Jeanne Rose

The Violet is the best-loved of all the flowers, but does little to further its reputation in the field of aromatherapy as its elusive scent is difficult to capture in a bottle. It does not yield its fragrance to distillation -- and enfleurage is no longer much employed as a means of extracting this delicious odor. It is said that in the early part of this century, the Russian Empress would only use the scent of Violet and only Violets that had been picked in the early morning hours in the most select fields of Grasse. These Violets were then rushed to the still-room where they were treated by enfleurage to produce a thick odorous perfume that was then diluted with refined alcohol. (pure Potato Vodka, no doubt).
Nowadays, a concrète is made of both flower and leaves, mostly leaves and this is washed in alcohol to obtain the fragrance material. This Violet leaf absolute is a deep green-colored, green-smelling, sweet-green-scented scent of the leaf. Neither the little produced Violet flower perfume at $100,000 per kilo nor the leaf absolute has yet found a use in aromatherapy. It is just too expensive. So if you go to a store and find Violet perfume or Violet-scented soap, please note that it is a fake and synthesized version of this most fabulous of odors. Do you have a garden? Only with a garden and the knowledge of the ancient alchemists can you extract scent from this purple beauty to make a sweet violet-colored scent.

TO EXTRACT THE VIOLET'S ODOR: You will need patience and lots of Violet flowers but the end result will be pleasing and therapeutic for your soul and psyche. Fill a small jar with Violet flowers and then cover the flowers with pure* alcohol. [150° vodka may work]. The alcohol will extract both the color and the odor of the flowers. When no more color is in the flowers, strain out the flowers and add new flowers to the alcohol or you may just pour the alcohol onto a new batch of flowers in another jar. You will have to repeat this procedure over and over again using the same alcohol and new flowers until the alcohol is a deep violet color and has the odor of the flowers. This will take an entire season. At this time store the alcohol in the refrigerator.

TO USE THE VIOLET PERFUME: Dilute your Violet cologne with a bit of water or oil and apply to your body. Another use is to put 1 oz in a 4 oz spray bottle, add 3 oz of spring water and let your husband use this to heal his skin of nicks after shaving.

VIOLET USES: Jeanne Rose's Herbal Body Book describes how to use the flowers . . . Externally, the Violet flower and leaf are used to treat anything near the throat or esoterically anything near the 5th chakra. Violet leaf has a historical reputation for treating cancers of the mouth and throat. This is one of the flowers that has been mentioned since the time of the ancient Greeks. Sweet Violets either fresh or dried are used in teas or baths for the soothing and slight astringent quality. Violets contain salicylic acid and are extremely high in vitamins A and C. Violet flower water (1/4 c. Violets steeped in warm spring water for 30 minutes, strained, bottled and refrigerated) is used on the face as a tonic and healing spritz for all sorts of facial afflictions. "It is wonderful as an after-shave water or even as a wash for baby's skin. If the leaves and flowers are macerated in oil, strained and then beeswax added, this cream is excellent as a daily application to remove cosmetics, or can be used daily on your face and hands for dry skin.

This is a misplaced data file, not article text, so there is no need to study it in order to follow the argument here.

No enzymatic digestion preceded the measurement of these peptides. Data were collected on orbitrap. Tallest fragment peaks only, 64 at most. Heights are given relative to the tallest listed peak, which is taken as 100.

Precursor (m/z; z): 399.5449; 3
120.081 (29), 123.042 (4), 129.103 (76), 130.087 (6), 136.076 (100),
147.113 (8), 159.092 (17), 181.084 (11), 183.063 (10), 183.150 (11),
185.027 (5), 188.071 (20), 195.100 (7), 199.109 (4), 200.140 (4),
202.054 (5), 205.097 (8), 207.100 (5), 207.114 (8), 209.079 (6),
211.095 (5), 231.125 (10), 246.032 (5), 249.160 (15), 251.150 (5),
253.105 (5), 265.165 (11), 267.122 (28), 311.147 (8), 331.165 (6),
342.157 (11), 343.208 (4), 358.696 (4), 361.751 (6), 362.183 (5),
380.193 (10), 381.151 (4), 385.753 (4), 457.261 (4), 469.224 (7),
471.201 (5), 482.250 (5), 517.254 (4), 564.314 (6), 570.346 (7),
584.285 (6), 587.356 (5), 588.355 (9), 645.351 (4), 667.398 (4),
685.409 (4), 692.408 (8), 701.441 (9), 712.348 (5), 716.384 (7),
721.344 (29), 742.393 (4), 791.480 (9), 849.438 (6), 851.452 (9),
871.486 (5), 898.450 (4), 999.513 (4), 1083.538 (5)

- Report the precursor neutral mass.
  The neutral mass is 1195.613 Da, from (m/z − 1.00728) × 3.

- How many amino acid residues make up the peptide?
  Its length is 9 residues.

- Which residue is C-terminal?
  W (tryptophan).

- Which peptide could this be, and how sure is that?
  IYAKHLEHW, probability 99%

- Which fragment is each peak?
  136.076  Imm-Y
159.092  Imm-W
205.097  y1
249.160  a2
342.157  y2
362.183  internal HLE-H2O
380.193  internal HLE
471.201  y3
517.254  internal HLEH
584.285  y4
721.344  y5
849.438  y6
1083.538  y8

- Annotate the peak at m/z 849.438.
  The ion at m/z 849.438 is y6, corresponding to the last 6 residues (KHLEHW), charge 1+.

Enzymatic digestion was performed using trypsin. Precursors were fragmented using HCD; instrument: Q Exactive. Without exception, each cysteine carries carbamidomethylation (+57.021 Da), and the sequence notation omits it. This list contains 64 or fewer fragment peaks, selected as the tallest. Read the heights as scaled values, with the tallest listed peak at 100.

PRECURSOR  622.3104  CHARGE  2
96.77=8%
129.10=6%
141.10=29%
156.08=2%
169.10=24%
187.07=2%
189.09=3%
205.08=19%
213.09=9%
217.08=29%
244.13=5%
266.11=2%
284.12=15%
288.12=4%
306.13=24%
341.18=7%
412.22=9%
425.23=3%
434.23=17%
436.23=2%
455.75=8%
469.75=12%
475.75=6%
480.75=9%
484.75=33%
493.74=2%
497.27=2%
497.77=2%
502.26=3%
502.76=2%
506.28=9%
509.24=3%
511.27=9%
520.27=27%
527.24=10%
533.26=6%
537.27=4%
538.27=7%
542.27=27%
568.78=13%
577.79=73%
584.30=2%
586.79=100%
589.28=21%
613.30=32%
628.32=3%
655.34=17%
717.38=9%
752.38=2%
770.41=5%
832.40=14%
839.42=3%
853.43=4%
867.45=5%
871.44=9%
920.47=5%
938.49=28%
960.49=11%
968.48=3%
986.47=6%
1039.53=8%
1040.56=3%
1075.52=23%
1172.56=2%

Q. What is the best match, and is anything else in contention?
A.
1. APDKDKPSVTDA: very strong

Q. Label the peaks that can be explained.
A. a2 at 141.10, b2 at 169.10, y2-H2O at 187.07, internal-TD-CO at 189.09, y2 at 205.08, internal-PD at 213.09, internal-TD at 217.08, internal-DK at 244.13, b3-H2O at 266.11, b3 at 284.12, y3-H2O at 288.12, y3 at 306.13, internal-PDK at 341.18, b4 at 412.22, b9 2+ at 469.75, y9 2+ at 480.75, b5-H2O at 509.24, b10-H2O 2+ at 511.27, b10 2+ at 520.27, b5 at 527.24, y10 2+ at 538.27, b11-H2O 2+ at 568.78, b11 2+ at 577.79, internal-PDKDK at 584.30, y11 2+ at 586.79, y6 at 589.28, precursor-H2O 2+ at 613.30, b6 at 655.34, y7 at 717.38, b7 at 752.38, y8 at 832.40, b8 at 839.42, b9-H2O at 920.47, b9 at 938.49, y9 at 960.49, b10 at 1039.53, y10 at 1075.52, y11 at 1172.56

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In The Secrets of Flowers as revealed by A. Stoddard Kull, the Violet is a symbol of Faithfulness. "Some lovely maids of antiquity once became the object of Venus queenly wrath, when a dispute arose whether she or they were more beautiful, Cupid judged in favor of the maidens; and in a fury, Venus beat them until they were blue. Thus the girls became the first Violets." This is the story as Herrick tells it.
In the garden to obtain more flowers in the Spring, mow down the patch in the Fall. Your Violet patch will look like a scraggly lawn, but you will be pleased by the amount of flowers that you can pick in the Spring.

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A Violet in the youth of primy nature,
Forward, not permanent, sweet, not lasting,
The perfume and suppliance of a minute;
No more. . . . . .            
Laertes in Hamlet

SOURCES*: To learn to use the leaves and flowers of the Violet, you may wish to read Jeanne Rose's Herbal Body Book and The Aromatherapy Book: Applications & Inhalations. Both are available from Jeanne Rose Aromatherapy and if you mention this article you may receive both books for $32.00 which is a 10% discount. Call 415/564-6785 and charge to your credit card. To purchase the flowers and leaves you may have to try a number of herb mail-order places and these addresses are listed in Chapter VI, the source list of both aforementioned books.

Remember the words of Shakespeare: Violet is for Faithfulness, Which in me shall abide; Hoping, likewise, that from your heart You will not let it slide.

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Rose, Jeanne Herbs & Things. Last Gasp Press. 2000. Available at New Age Creations, 219 Carl Street, San Francisco, CA 94117. $18 includes S&H.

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